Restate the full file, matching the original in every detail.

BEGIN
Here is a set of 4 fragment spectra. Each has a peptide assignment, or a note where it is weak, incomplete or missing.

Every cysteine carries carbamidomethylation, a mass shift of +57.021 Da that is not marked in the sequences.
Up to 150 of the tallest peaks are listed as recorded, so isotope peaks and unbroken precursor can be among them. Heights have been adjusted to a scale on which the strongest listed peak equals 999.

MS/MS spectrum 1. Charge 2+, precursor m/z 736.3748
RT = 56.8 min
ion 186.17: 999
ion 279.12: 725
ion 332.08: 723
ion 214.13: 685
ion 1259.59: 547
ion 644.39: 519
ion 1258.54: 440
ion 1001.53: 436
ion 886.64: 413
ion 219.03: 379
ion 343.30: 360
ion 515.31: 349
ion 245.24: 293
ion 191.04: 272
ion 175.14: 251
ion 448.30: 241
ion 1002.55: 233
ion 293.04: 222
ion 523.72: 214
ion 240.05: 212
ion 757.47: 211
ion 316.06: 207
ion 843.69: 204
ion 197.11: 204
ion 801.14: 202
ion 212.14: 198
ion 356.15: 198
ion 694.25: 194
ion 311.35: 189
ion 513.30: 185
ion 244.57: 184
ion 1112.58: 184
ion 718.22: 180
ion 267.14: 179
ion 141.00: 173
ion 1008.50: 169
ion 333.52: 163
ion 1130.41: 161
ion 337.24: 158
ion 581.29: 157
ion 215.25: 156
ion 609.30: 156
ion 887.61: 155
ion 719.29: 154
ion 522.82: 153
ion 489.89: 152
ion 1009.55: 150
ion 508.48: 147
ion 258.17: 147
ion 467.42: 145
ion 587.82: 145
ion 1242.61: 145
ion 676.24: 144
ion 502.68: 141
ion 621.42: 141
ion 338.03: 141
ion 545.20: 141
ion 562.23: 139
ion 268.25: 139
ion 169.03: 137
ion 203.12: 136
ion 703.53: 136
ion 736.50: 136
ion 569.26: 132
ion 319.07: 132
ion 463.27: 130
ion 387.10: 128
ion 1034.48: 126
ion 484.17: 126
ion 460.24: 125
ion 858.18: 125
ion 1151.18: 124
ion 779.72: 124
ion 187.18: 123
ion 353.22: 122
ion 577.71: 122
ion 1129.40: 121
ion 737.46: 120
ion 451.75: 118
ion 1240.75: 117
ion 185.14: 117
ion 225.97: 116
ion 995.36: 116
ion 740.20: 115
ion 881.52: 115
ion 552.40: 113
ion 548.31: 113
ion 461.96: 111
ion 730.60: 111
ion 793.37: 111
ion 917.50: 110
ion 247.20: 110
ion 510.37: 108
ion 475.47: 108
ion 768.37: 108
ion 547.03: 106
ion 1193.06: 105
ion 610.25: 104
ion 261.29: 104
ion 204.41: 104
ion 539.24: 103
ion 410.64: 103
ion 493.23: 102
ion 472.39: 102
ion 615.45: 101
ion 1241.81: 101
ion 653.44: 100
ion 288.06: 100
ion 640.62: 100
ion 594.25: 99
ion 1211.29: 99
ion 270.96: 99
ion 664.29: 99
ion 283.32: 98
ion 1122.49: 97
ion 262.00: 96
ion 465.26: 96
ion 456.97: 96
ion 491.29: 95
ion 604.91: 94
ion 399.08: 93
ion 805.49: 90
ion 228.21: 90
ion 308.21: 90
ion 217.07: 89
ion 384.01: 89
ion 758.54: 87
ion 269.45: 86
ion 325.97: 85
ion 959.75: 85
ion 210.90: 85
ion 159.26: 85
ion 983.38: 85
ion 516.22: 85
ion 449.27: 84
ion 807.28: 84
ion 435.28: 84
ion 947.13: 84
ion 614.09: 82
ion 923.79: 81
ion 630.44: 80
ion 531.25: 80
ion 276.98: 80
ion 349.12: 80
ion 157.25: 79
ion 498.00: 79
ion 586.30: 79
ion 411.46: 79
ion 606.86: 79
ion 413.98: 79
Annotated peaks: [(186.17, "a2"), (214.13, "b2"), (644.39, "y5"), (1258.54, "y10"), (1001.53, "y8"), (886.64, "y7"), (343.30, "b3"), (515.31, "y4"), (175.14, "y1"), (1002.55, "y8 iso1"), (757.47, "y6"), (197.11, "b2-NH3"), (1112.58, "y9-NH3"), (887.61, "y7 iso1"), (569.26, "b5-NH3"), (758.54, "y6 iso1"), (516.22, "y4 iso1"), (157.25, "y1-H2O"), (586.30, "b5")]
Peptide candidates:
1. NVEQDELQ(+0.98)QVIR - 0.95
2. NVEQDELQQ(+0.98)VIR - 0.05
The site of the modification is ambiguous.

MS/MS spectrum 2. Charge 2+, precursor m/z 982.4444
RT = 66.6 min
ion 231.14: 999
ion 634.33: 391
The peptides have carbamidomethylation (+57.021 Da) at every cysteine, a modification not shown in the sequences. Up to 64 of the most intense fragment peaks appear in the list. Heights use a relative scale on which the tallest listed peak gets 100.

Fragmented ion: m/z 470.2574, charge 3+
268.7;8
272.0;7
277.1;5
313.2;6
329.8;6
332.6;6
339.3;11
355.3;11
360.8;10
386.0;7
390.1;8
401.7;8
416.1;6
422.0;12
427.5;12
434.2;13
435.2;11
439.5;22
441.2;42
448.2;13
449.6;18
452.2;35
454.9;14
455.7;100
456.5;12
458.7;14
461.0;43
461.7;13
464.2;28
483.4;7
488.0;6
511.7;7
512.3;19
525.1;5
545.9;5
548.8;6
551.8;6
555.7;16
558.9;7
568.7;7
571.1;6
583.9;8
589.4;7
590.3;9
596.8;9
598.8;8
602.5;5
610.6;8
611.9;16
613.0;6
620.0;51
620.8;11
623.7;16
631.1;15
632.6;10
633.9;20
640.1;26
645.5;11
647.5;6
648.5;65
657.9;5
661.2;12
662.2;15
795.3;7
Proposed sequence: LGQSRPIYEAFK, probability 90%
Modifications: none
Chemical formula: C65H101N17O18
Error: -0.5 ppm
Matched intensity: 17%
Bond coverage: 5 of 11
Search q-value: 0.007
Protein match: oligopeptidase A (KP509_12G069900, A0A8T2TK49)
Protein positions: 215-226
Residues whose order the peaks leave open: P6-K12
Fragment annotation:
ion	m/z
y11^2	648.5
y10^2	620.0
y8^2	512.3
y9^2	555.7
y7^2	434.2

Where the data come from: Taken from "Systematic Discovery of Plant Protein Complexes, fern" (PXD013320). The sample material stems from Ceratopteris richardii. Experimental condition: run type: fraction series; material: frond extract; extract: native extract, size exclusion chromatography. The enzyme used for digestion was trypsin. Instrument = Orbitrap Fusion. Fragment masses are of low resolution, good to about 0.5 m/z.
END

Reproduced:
Here is a set of 4 fragment spectra. Each has a peptide assignment, or a note where it is weak, incomplete or missing.

Every cysteine carries carbamidomethylation, a mass shift of +57.021 Da that is not marked in the sequences.
Up to 150 of the tallest peaks are listed as recorded, so isotope peaks and unbroken precursor can be among them. Heights have been adjusted to a scale on which the strongest listed peak equals 999.

MS/MS spectrum 1. Charge 2+, precursor m/z 736.3748
RT = 56.8 min
ion 186.17: 999
ion 279.12: 725
ion 332.08: 723
ion 214.13: 685
ion 1259.59: 547
ion 644.39: 519
ion 1258.54: 440
ion 1001.53: 436
ion 886.64: 413
ion 219.03: 379
ion 343.30: 360
ion 515.31: 349
ion 245.24: 293
ion 191.04: 272
ion 175.14: 251
ion 448.30: 241
ion 1002.55: 233
ion 293.04: 222
ion 523.72: 214
ion 240.05: 212
ion 757.47: 211
ion 316.06: 207
ion 843.69: 204
ion 197.11: 204
ion 801.14: 202
ion 212.14: 198
ion 356.15: 198
ion 694.25: 194
ion 311.35: 189
ion 513.30: 185
ion 244.57: 184
ion 1112.58: 184
ion 718.22: 180
ion 267.14: 179
ion 141.00: 173
ion 1008.50: 169
ion 333.52: 163
ion 1130.41: 161
ion 337.24: 158
ion 581.29: 157
ion 215.25: 156
ion 609.30: 156
ion 887.61: 155
ion 719.29: 154
ion 522.82: 153
ion 489.89: 152
ion 1009.55: 150
ion 508.48: 147
ion 258.17: 147
ion 467.42: 145
ion 587.82: 145
ion 1242.61: 145
ion 676.24: 144
ion 502.68: 141
ion 621.42: 141
ion 338.03: 141
ion 545.20: 141
ion 562.23: 139
ion 268.25: 139
ion 169.03: 137
ion 203.12: 136
ion 703.53: 136
ion 736.50: 136
ion 569.26: 132
ion 319.07: 132
ion 463.27: 130
ion 387.10: 128
ion 1034.48: 126
ion 484.17: 126
ion 460.24: 125
ion 858.18: 125
ion 1151.18: 124
ion 779.72: 124
ion 187.18: 123
ion 353.22: 122
ion 577.71: 122
ion 1129.40: 121
ion 737.46: 120
ion 451.75: 118
ion 1240.75: 117
ion 185.14: 117
ion 225.97: 116
ion 995.36: 116
ion 740.20: 115
ion 881.52: 115
ion 552.40: 113
ion 548.31: 113
ion 461.96: 111
ion 730.60: 111
ion 793.37: 111
ion 917.50: 110
ion 247.20: 110
ion 510.37: 108
ion 475.47: 108
ion 768.37: 108
ion 547.03: 106
ion 1193.06: 105
ion 610.25: 104
ion 261.29: 104
ion 204.41: 104
ion 539.24: 103
ion 410.64: 103
ion 493.23: 102
ion 472.39: 102
ion 615.45: 101
ion 1241.81: 101
ion 653.44: 100
ion 288.06: 100
ion 640.62: 100
ion 594.25: 99
ion 1211.29: 99
ion 270.96: 99
ion 664.29: 99
ion 283.32: 98
ion 1122.49: 97
ion 262.00: 96
ion 465.26: 96
ion 456.97: 96
ion 491.29: 95
ion 604.91: 94
ion 399.08: 93
ion 805.49: 90
ion 228.21: 90
ion 308.21: 90
ion 217.07: 89
ion 384.01: 89
ion 758.54: 87
ion 269.45: 86
ion 325.97: 85
ion 959.75: 85
ion 210.90: 85
ion 159.26: 85
ion 983.38: 85
ion 516.22: 85
ion 449.27: 84
ion 807.28: 84
ion 435.28: 84
ion 947.13: 84
ion 614.09: 82
ion 923.79: 81
ion 630.44: 80
ion 531.25: 80
ion 276.98: 80
ion 349.12: 80
ion 157.25: 79
ion 498.00: 79
ion 586.30: 79
ion 411.46: 79
ion 606.86: 79
ion 413.98: 79
Annotated peaks: [(186.17, "a2"), (214.13, "b2"), (644.39, "y5"), (1258.54, "y10"), (1001.53, "y8"), (886.64, "y7"), (343.30, "b3"), (515.31, "y4"), (175.14, "y1"), (1002.55, "y8 iso1"), (757.47, "y6"), (197.11, "b2-NH3"), (1112.58, "y9-NH3"), (887.61, "y7 iso1"), (569.26, "b5-NH3"), (758.54, "y6 iso1"), (516.22, "y4 iso1"), (157.25, "y1-H2O"), (586.30, "b5")]
Peptide candidates:
1. NVEQDELQ(+0.98)QVIR - 0.95
2. NVEQDELQQ(+0.98)VIR - 0.05
The site of the modification is ambiguous.

MS/MS spectrum 2. Charge 2+, precursor m/z 982.4444
RT = 66.6 min
ion 231.14: 999
ion 634.33: 391
The peptides have carbamidomethylation (+57.021 Da) at every cysteine, a modification not shown in the sequences. Up to 64 of the most intense fragment peaks appear in the list. Heights use a relative scale on which the tallest listed peak gets 100.

Fragmented ion: m/z 470.2574, charge 3+
268.7;8
272.0;7
277.1;5
313.2;6
329.8;6
332.6;6
339.3;11
355.3;11
360.8;10
386.0;7
390.1;8
401.7;8
416.1;6
422.0;12
427.5;12
434.2;13
435.2;11
439.5;22
441.2;42
448.2;13
449.6;18
452.2;35
454.9;14
455.7;100
456.5;12
458.7;14
461.0;43
461.7;13
464.2;28
483.4;7
488.0;6
511.7;7
512.3;19
525.1;5
545.9;5
548.8;6
551.8;6
555.7;16
558.9;7
568.7;7
571.1;6
583.9;8
589.4;7
590.3;9
596.8;9
598.8;8
602.5;5
610.6;8
611.9;16
613.0;6
620.0;51
620.8;11
623.7;16
631.1;15
632.6;10
633.9;20
640.1;26
645.5;11
647.5;6
648.5;65
657.9;5
661.2;12
662.2;15
795.3;7
Proposed sequence: LGQSRPIYEAFK, probability 90%
Modifications: none
Chemical formula: C65H101N17O18
Error: -0.5 ppm
Matched intensity: 17%
Bond coverage: 5 of 11
Search q-value: 0.007
Protein match: oligopeptidase A (KP509_12G069900, A0A8T2TK49)
Protein positions: 215-226
Residues whose order the peaks leave open: P6-K12
Fragment annotation:
ion	m/z
y11^2	648.5
y10^2	620.0
y8^2	512.3
y9^2	555.7
y7^2	434.2

Where the data come from: Taken from "Systematic Discovery of Plant Protein Complexes, fern" (PXD013320). The sample material stems from Ceratopteris richardii. Experimental condition: run type: fraction series; material: frond extract; extract: native extract, size exclusion chromatography. The enzyme used for digestion was trypsin. Instrument = Orbitrap Fusion. Fragment masses are of low resolution, good to about 0.5 m/z.